Yesterday, a famous linguist in construction grammar sent me the following Radiolab video:
...Which was a powerful and joyful experience.
This prompted me to send her an excerpt of a paper I wrote with Prof Plum on how words mean (and also on metaphor):
The kinds of expectations that people build up about words in listening and reading may have an important part to play in their conceptualisation of those words. Words are often thought of as being abstractions of objects and events in the world, but defining a simple relation between the thing being represented and the label that represents it is problematic (Murphy, 2002). Indeed, it has been argued that the meanings of words are better understood in relation to their patterns of use, rather than to the things in the world they appear to represent (Wittgenstein, 1953). When we talk about names, for example, we say things like ‘did you catch her name’, ‘his name is mud’, ‘they were called by name’, ‘she made a name for herself’, and so on. From this perspective, a ‘name’ is not only a word ‘by which something is called or known’, as the dictionary designates, but also a thing to be had, caught, muddied, cleared, called, and made. People ‘go by names’, they ‘throw names around’, they hope to see their ‘name in lights’, and on this view, the meaning of ‘name’ is inextricable from its patterns of use: from the words it co-occurs with and the words that modify it, and the effect that these have on the way that people think about ‘name’.
These kinds of co-occurrence patterns offer a rich and readily available source of information for anyone learning to understand the world and the way that language relates to it, and there is considerable evidence to support the idea that people are sensitive to this information. Our suggestion is that people’s understanding of the patterns of use associated with motion words actually plays an important part in shaping their understanding of them. For instance, saying that time can ‘run out’ or ‘fly by’ influences what we understand time to be in the first place, because thinking about time in this way involves processes shared with other things that ‘run out’, ‘fly by’, or ‘stand still’ (Slobin, 1996). In a sense, the mind works metaphorically, associating words with other words that are used in similar ways.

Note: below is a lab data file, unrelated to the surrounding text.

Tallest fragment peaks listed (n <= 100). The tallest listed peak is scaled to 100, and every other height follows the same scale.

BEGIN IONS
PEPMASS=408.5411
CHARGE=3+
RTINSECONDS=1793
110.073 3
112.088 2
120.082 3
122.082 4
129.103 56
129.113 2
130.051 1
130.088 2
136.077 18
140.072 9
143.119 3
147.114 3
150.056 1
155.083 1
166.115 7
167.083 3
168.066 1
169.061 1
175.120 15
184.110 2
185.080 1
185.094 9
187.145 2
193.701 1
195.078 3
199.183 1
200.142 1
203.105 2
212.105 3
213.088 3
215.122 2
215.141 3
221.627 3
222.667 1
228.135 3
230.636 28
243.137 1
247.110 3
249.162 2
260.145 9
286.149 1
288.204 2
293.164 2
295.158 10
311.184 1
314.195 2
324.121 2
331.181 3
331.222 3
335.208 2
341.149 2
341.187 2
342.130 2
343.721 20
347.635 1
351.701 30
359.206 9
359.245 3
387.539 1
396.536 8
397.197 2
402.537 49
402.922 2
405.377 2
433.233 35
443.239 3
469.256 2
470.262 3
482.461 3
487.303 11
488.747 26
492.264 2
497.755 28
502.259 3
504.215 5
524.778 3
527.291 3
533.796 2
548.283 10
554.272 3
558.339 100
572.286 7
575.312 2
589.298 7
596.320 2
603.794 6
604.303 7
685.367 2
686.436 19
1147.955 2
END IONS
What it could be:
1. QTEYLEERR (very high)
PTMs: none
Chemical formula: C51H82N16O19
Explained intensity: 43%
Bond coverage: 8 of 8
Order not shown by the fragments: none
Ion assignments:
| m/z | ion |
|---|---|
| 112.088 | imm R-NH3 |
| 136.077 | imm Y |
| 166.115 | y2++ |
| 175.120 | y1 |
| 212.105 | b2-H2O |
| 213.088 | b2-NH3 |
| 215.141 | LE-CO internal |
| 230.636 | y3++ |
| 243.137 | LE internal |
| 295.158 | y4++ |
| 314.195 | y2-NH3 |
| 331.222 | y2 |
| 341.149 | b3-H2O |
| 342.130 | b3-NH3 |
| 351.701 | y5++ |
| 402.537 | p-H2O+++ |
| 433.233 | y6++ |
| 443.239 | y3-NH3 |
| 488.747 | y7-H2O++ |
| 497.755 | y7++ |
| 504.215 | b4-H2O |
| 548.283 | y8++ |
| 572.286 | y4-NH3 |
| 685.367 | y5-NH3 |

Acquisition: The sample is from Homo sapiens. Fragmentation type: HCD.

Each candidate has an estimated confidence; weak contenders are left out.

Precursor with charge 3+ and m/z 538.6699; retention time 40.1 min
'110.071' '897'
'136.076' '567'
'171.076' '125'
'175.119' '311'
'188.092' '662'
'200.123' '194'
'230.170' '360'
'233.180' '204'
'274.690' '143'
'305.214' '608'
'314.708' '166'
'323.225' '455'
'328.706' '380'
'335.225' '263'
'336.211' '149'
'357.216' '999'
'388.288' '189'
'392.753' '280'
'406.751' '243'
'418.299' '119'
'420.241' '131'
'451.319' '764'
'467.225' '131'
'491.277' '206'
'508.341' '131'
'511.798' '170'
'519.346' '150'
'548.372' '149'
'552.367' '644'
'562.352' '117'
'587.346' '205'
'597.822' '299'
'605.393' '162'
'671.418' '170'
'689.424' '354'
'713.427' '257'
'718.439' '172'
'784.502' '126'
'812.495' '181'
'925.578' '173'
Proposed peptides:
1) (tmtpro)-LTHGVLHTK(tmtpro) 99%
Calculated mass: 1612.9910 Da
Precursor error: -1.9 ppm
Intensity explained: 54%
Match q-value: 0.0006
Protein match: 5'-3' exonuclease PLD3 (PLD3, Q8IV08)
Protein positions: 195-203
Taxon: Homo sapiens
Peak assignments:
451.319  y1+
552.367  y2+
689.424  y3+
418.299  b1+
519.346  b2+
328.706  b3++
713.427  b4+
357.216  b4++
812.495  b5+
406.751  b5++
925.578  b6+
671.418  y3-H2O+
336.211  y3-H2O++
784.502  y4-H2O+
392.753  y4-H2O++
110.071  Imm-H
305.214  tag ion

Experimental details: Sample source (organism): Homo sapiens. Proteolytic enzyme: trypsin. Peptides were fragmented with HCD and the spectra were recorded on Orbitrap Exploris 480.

If understanding results (at least in part) from predictive processes and the expectations produced by patterns of co-occurrence, then when we use words in similar ways they ought to become more closely aligned in meaning. This would suggest that saying literally ‘the man runs by’, fictively ‘the road runs along the river’, and figuratively ‘time runs out’, should, as a result of this common pattern of usage, more closely align our notions of how space and time operate. Accordingly, we suggest that the similar ways in which people talk about motion through space and motion through time is an important part of their common underlying conceptualisation." (Ramscar, Matlock & Dye, 2010)
...The writing of which was inspired by Wittgenstein, and also by the great Ira Allen, who has some wonderful leads to literary science writing. Thanks also to Seth, who looks just like a young Foucault (and is almost certainly just as clever).
Hope you are having a nice winter, folks.